Cardio or Weights: What’s Better For Weight Loss?

Cardio or Weights: What’s Better For Weight Loss?

It’s a long-discussed topic, but when attempting to lose weight, is it better to opt for cardio over weights?

Some say it’s cardio while others claim weights are better, so what the right answer.

Scientists have looked at the total number of calories burned when a person weighing 73kg jogged for 30 minutes at a moderate pace and found they lost 250 calories.

But if they ran at a faster pace, then they could burn 365 calories in just 30 minutes.

And if they did just weights for the same amount of time, then they would lose between 130-220 calories, suggesting that cardio is the better option for weight loss.

Although this would appear to be the clear answer, scientists actually found that people who did weights actually continue to burn calories hours afterwards.

“Muscle is more metabolically active than fat, so the more you gain, the more calories you’ll burn – and the more likely you are to keep fat off,” exercise physiologist Dr Leigh Breen tells Women’s Health.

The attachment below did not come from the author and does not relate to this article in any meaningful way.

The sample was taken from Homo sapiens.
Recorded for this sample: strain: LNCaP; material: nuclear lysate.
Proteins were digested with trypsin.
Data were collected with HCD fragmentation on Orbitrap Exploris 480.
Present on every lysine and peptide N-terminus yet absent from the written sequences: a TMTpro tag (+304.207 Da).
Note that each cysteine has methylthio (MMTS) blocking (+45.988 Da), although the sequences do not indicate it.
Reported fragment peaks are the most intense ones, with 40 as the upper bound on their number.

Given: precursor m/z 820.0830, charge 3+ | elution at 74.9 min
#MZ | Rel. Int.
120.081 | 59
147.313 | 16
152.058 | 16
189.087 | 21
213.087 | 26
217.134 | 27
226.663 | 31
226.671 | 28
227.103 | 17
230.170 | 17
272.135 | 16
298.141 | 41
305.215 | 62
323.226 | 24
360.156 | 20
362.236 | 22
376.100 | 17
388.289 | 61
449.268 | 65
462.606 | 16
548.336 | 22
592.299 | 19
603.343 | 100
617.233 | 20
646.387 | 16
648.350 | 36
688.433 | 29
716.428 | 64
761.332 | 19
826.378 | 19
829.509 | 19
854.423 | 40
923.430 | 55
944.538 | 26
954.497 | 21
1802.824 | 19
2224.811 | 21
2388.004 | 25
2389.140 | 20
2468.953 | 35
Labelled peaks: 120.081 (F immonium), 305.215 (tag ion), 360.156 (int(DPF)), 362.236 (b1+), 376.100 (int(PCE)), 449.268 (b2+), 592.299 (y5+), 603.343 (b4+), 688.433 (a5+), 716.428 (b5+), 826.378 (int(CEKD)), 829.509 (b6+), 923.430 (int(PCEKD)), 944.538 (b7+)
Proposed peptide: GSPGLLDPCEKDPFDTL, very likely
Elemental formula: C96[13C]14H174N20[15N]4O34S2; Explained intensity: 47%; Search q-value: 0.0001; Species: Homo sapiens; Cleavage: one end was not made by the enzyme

Also women are said to lose more body fat from weight training. A study performed by the University of Alabama showed that women lost more belly fat from weight training than cardio.

Weight training is also ideal for improving your stress levels and aiding a better sleep and reducing cortisol which can lead to weight gain.

So which one is better? Cardio or weights? If you’re wanting to reduce fat loss and build lean muscle, then weight training is your best option.

That said, cardio is probably ideal when you first start your weight loss journey and you want to shed kilos, improve cardiovascular health and uncover some of that muscle, you may have started to sculpt with your weight training.

Ideally, you want to do a mix of both so you can benefit from both.

“Combining cardio (anything that elevates the heart rate) and weights/resistance training helps to support a strong, fit and healthy body alongside the correct nutrition for your lifestyle and your goals,” PT Laura Hoggins told The Sun.

“In my opinion, there is literally no disadvantages to being strong, so if you want a strong, lean, healthy and defined physique that will support your functional needs, do both!

“That means that you can run to catch the bus and be strong enough to pull it too!”

With that in mind, look at starting your fitness schedule with 3 cardio sessions a week and two strength resistance sessions to burn calories and define muscle.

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